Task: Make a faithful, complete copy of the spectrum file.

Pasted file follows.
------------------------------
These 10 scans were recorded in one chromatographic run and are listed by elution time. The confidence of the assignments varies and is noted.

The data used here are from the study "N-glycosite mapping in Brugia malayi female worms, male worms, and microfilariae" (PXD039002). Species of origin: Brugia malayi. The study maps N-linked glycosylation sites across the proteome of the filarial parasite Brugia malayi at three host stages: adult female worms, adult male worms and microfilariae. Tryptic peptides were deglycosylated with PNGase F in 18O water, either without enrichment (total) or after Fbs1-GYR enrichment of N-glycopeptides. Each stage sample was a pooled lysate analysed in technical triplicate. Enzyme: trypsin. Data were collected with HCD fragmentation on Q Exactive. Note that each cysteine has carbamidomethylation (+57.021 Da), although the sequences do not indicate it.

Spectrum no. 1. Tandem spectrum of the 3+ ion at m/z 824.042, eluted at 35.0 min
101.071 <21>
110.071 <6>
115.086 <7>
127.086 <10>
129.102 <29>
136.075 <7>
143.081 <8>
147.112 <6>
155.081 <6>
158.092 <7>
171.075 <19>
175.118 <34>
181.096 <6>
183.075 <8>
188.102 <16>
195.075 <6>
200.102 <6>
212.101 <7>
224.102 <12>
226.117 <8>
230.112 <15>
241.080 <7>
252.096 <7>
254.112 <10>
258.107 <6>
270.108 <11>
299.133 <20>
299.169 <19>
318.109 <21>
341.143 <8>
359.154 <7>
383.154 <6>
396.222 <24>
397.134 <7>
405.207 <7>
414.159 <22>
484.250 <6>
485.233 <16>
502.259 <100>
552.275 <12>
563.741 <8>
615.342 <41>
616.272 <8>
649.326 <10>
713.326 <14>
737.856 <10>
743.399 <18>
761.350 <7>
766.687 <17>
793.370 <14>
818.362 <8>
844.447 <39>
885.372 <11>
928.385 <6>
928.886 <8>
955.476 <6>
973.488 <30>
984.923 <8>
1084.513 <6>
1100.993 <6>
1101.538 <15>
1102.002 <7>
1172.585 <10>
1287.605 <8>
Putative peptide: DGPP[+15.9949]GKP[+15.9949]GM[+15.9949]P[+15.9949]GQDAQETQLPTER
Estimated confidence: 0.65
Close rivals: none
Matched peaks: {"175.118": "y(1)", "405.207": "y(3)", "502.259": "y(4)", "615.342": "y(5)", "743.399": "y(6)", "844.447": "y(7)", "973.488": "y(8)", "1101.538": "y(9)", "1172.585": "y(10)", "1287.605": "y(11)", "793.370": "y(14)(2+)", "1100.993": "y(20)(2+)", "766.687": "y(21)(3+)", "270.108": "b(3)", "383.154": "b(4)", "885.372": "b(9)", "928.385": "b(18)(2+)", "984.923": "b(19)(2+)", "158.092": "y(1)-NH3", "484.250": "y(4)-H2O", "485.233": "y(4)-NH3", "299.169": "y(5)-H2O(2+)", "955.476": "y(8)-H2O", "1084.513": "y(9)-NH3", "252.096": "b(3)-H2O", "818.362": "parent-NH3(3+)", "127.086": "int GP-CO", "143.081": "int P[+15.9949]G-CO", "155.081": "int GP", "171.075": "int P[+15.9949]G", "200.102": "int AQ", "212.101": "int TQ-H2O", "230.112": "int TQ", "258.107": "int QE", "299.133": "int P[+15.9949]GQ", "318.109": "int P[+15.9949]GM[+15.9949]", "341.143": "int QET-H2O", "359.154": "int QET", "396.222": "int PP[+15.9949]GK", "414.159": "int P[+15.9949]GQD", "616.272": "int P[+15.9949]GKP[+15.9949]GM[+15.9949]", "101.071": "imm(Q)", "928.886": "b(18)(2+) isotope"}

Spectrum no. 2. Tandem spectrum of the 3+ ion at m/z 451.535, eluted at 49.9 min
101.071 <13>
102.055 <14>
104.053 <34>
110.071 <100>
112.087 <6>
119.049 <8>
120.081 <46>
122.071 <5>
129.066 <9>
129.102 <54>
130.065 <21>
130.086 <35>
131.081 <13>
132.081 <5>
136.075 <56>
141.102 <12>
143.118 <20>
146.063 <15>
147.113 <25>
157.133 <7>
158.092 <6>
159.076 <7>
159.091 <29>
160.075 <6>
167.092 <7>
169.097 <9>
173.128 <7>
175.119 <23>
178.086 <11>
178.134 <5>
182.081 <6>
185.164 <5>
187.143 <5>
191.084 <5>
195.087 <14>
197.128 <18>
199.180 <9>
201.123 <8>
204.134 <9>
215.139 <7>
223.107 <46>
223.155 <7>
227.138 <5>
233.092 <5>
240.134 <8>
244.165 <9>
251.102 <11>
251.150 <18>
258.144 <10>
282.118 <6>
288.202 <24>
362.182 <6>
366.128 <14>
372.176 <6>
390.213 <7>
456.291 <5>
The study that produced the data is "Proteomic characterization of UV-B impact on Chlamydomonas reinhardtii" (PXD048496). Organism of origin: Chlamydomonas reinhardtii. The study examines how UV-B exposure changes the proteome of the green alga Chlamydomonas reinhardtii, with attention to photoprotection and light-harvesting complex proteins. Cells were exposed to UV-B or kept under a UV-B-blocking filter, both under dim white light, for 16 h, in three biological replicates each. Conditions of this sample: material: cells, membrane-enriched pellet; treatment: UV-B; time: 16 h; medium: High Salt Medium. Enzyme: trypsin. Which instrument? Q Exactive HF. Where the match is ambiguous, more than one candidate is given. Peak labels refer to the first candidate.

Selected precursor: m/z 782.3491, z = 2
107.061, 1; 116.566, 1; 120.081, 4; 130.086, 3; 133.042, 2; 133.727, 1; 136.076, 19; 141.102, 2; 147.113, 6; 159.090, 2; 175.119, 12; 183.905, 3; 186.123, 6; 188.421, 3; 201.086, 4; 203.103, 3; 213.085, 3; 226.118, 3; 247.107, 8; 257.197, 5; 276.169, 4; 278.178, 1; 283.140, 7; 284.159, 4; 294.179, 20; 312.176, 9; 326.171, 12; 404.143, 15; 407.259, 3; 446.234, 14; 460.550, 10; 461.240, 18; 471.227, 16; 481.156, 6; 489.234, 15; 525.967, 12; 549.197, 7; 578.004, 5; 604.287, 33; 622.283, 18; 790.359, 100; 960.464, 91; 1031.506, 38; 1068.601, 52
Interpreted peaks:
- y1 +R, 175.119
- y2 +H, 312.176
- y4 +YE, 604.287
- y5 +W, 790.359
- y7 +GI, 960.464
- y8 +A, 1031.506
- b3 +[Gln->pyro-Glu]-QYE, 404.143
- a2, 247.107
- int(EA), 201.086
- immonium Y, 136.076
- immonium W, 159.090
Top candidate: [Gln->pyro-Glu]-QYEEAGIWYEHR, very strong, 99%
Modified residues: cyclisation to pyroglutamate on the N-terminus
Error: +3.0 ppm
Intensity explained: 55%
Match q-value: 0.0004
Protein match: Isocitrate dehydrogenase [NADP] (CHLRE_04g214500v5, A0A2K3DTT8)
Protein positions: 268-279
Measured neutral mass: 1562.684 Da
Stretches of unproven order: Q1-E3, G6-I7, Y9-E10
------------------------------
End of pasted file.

These 10 scans were recorded in one chromatographic run and are listed by elution time. The confidence of the assignments varies and is noted.

The data used here are from the study "N-glycosite mapping in Brugia malayi female worms, male worms, and microfilariae" (PXD039002). Species of origin: Brugia malayi. The study maps N-linked glycosylation sites across the proteome of the filarial parasite Brugia malayi at three host stages: adult female worms, adult male worms and microfilariae. Tryptic peptides were deglycosylated with PNGase F in 18O water, either without enrichment (total) or after Fbs1-GYR enrichment of N-glycopeptides. Each stage sample was a pooled lysate analysed in technical triplicate. Enzyme: trypsin. Data were collected with HCD fragmentation on Q Exactive. Note that each cysteine has carbamidomethylation (+57.021 Da), although the sequences do not indicate it.

Spectrum no. 1. Tandem spectrum of the 3+ ion at m/z 824.042, eluted at 35.0 min
101.071 <21>
110.071 <6>
115.086 <7>
127.086 <10>
129.102 <29>
136.075 <7>
143.081 <8>
147.112 <6>
155.081 <6>
158.092 <7>
171.075 <19>
175.118 <34>
181.096 <6>
183.075 <8>
188.102 <16>
195.075 <6>
200.102 <6>
212.101 <7>
224.102 <12>
226.117 <8>
230.112 <15>
241.080 <7>
252.096 <7>
254.112 <10>
258.107 <6>
270.108 <11>
299.133 <20>
299.169 <19>
318.109 <21>
341.143 <8>
359.154 <7>
383.154 <6>
396.222 <24>
397.134 <7>
405.207 <7>
414.159 <22>
484.250 <6>
485.233 <16>
502.259 <100>
552.275 <12>
563.741 <8>
615.342 <41>
616.272 <8>
649.326 <10>
713.326 <14>
737.856 <10>
743.399 <18>
761.350 <7>
766.687 <17>
793.370 <14>
818.362 <8>
844.447 <39>
885.372 <11>
928.385 <6>
928.886 <8>
955.476 <6>
973.488 <30>
984.923 <8>
1084.513 <6>
1100.993 <6>
1101.538 <15>
1102.002 <7>
1172.585 <10>
1287.605 <8>
Putative peptide: DGPP[+15.9949]GKP[+15.9949]GM[+15.9949]P[+15.9949]GQDAQETQLPTER
Estimated confidence: 0.65
Close rivals: none
Matched peaks: {"175.118": "y(1)", "405.207": "y(3)", "502.259": "y(4)", "615.342": "y(5)", "743.399": "y(6)", "844.447": "y(7)", "973.488": "y(8)", "1101.538": "y(9)", "1172.585": "y(10)", "1287.605": "y(11)", "793.370": "y(14)(2+)", "1100.993": "y(20)(2+)", "766.687": "y(21)(3+)", "270.108": "b(3)", "383.154": "b(4)", "885.372": "b(9)", "928.385": "b(18)(2+)", "984.923": "b(19)(2+)", "158.092": "y(1)-NH3", "484.250": "y(4)-H2O", "485.233": "y(4)-NH3", "299.169": "y(5)-H2O(2+)", "955.476": "y(8)-H2O", "1084.513": "y(9)-NH3", "252.096": "b(3)-H2O", "818.362": "parent-NH3(3+)", "127.086": "int GP-CO", "143.081": "int P[+15.9949]G-CO", "155.081": "int GP", "171.075": "int P[+15.9949]G", "200.102": "int AQ", "212.101": "int TQ-H2O", "230.112": "int TQ", "258.107": "int QE", "299.133": "int P[+15.9949]GQ", "318.109": "int P[+15.9949]GM[+15.9949]", "341.143": "int QET-H2O", "359.154": "int QET", "396.222": "int PP[+15.9949]GK", "414.159": "int P[+15.9949]GQD", "616.272": "int P[+15.9949]GKP[+15.9949]GM[+15.9949]", "101.071": "imm(Q)", "928.886": "b(18)(2+) isotope"}

Spectrum no. 2. Tandem spectrum of the 3+ ion at m/z 451.535, eluted at 49.9 min
101.071 <13>
102.055 <14>
104.053 <34>
110.071 <100>
112.087 <6>
119.049 <8>
120.081 <46>
122.071 <5>
129.066 <9>
129.102 <54>
130.065 <21>
130.086 <35>
131.081 <13>
132.081 <5>
136.075 <56>
141.102 <12>
143.118 <20>
146.063 <15>
147.113 <25>
157.133 <7>
158.092 <6>
159.076 <7>
159.091 <29>
160.075 <6>
167.092 <7>
169.097 <9>
173.128 <7>
175.119 <23>
178.086 <11>
178.134 <5>
182.081 <6>
185.164 <5>
187.143 <5>
191.084 <5>
195.087 <14>
197.128 <18>
199.180 <9>
201.123 <8>
204.134 <9>
215.139 <7>
223.107 <46>
223.155 <7>
227.138 <5>
233.092 <5>
240.134 <8>
244.165 <9>
251.102 <11>
251.150 <18>
258.144 <10>
282.118 <6>
288.202 <24>
362.182 <6>
366.128 <14>
372.176 <6>
390.213 <7>
456.291 <5>
The study that produced the data is "Proteomic characterization of UV-B impact on Chlamydomonas reinhardtii" (PXD048496). Organism of origin: Chlamydomonas reinhardtii. The study examines how UV-B exposure changes the proteome of the green alga Chlamydomonas reinhardtii, with attention to photoprotection and light-harvesting complex proteins. Cells were exposed to UV-B or kept under a UV-B-blocking filter, both under dim white light, for 16 h, in three biological replicates each. Conditions of this sample: material: cells, membrane-enriched pellet; treatment: UV-B; time: 16 h; medium: High Salt Medium. Enzyme: trypsin. Which instrument? Q Exactive HF. Where the match is ambiguous, more than one candidate is given. Peak labels refer to the first candidate.

Selected precursor: m/z 782.3491, z = 2
107.061, 1; 116.566, 1; 120.081, 4; 130.086, 3; 133.042, 2; 133.727, 1; 136.076, 19; 141.102, 2; 147.113, 6; 159.090, 2; 175.119, 12; 183.905, 3; 186.123, 6; 188.421, 3; 201.086, 4; 203.103, 3; 213.085, 3; 226.118, 3; 247.107, 8; 257.197, 5; 276.169, 4; 278.178, 1; 283.140, 7; 284.159, 4; 294.179, 20; 312.176, 9; 326.171, 12; 404.143, 15; 407.259, 3; 446.234, 14; 460.550, 10; 461.240, 18; 471.227, 16; 481.156, 6; 489.234, 15; 525.967, 12; 549.197, 7; 578.004, 5; 604.287, 33; 622.283, 18; 790.359, 100; 960.464, 91; 1031.506, 38; 1068.601, 52
Interpreted peaks:
- y1 +R, 175.119
- y2 +H, 312.176
- y4 +YE, 604.287
- y5 +W, 790.359
- y7 +GI, 960.464
- y8 +A, 1031.506
- b3 +[Gln->pyro-Glu]-QYE, 404.143
- a2, 247.107
- int(EA), 201.086
- immonium Y, 136.076
- immonium W, 159.090
Top candidate: [Gln->pyro-Glu]-QYEEAGIWYEHR, very strong, 99%
Modified residues: cyclisation to pyroglutamate on the N-terminus
Error: +3.0 ppm
Intensity explained: 55%
Match q-value: 0.0004
Protein match: Isocitrate dehydrogenase [NADP] (CHLRE_04g214500v5, A0A2K3DTT8)
Protein positions: 268-279
Measured neutral mass: 1562.684 Da
Stretches of unproven order: Q1-E3, G6-I7, Y9-E10